The true birth of the digital age occurred in 1947 in the Bell Labs New Jersey (which was the caldron of innovation at the time) with the invention of the transistor, the device that became to the digital age what the steam engine was to the Industrial Revolution.
The advent of transistors, and the subsequent innovations that allowed billions of them to be etched onto microchips, completely revolutionized our lives. Today more transistors than grains are produced by humankind.
The Bell Labs trio (Nobel Laureates in 1956) that would go down in history as the inventors of the transistor was: William Shockley, a solid-state physics expert and the team’s leader, John Bardeen (“Whispering John”), a quite quantum theorist, and Walter Brattain, an experimentalist. Shockley was not an inspirational leader; too autocratic, competitive and secretive — a one-upmanship show. Soon after the invention the team split.
Innovation happens in stages; in the case of the transistor, first there was the invention, next came the production. At 44, Shockley went through a midlife crisis and left his wife and the Bell Labs. He had plans to produce transistors by using gas diffusion to dope silicon with impurities. He then convinced Arnold Beckman, from Beckman Instruments, to invest in his start-up, Shockley Semiconductor, which would transform a valley known for its apricot orchards into one famed for turning silicon into gold — the Silicon Valley (SV).
Shockley decided to locate his company in Palo Alto – a small town around Stanford University – where he was raised, so that he could be near his aging mother. Full steam serendipity!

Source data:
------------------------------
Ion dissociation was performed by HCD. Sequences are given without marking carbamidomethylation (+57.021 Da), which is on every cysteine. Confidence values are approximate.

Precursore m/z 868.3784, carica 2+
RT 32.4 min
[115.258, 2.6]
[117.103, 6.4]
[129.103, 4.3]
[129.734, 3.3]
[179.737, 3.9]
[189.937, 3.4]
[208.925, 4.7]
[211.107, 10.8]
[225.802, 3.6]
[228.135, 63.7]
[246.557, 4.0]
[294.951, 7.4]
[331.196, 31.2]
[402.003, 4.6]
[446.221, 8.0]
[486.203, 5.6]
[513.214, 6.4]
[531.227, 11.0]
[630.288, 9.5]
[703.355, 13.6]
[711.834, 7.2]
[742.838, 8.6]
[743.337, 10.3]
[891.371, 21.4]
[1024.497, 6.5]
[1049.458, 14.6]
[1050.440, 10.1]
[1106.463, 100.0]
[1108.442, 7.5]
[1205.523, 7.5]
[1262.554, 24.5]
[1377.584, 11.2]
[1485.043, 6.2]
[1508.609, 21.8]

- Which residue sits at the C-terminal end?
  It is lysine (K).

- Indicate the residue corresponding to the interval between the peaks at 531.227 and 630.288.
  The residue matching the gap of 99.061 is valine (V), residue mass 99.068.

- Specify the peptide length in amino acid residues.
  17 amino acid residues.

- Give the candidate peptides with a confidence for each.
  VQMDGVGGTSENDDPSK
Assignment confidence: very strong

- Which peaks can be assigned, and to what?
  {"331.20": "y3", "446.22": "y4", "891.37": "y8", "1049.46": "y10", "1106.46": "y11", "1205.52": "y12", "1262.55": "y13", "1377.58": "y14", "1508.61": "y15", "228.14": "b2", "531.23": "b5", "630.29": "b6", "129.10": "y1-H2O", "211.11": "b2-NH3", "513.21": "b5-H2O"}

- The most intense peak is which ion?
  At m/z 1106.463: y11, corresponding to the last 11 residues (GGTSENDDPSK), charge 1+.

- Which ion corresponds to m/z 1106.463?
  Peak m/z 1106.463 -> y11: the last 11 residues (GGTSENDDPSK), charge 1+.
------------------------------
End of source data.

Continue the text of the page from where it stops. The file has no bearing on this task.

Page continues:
Shockley then recruited the eight most talented semiconductor engineers, almost all under thirty, he could find, including Robert Noyce, Gordon Moore (Moore’s law!) and Eugene Kleiner. As expected, Shockley performed badly as a leader, and after one year all of them resigned in the same day and formed Fairchild Semiconductors, where Sherman Fairchild (a playboy, an inventor, an entrepreneur and the largest single stockholder of IBM, which his father had confounded) invested $1.5 million.
“The traitorous eight” (as the group was labeled) turned out to be the right people at the right place at the right time. Fairchild became a commercial success, and generated dozens of spin-offs including Intel (founded by Noyce and Moore) and AMD.
More importantly, “the traitorous eight”, by investing their own capital, inoculated SV’s culture of investing in new start-ups (Eugene Kleiner founded the flagship VC fund Kleiner Perkins), where failure and entrepreneurship scars became a badge of honor, a sign of many fights and accumulated experience – it still amazes me the naturalness people talk about funding start-ups here.
Nowadays, a few semiconductor companies in SV — Nvidia, Intel, AMD, Applied Materials, KLA-Tencor, Lam Research, Maxim Integrated — enjoy a combined market cap of the size of the whole Bovespa. Confirming the sector’s vigor, the two largest acquisitions in 2020 were of semiconductor companies: $40B Nvidia-Arm and $35B AMD- Xilinx. Silicon has really turned into the most value-added material on Earth — Fabrica Ventures got its name because it is in the Fabs where the modern quantum alchemy occurs.
May Shockley, William’s mother, majored in both math and art at Stanford and was one of the first climbers to succeed in a solo ascent of Mount Whitney. William was born in London, but they moved back to Palo Alto. They lived 500m from where I live now, in Professorville, where homes were originally built for Stanford professors. Thanks to May, who could have imagined it!, semiconductors blossomed alongside apricot flowers.
The 20th century witnessed the clash between private property and statism.
Now, a new clash is taking form: decentralization (political and how we work) vs. centralization/globalism. Bell Labs and SV antagonist approaches can teach us greatly.
Happy new year!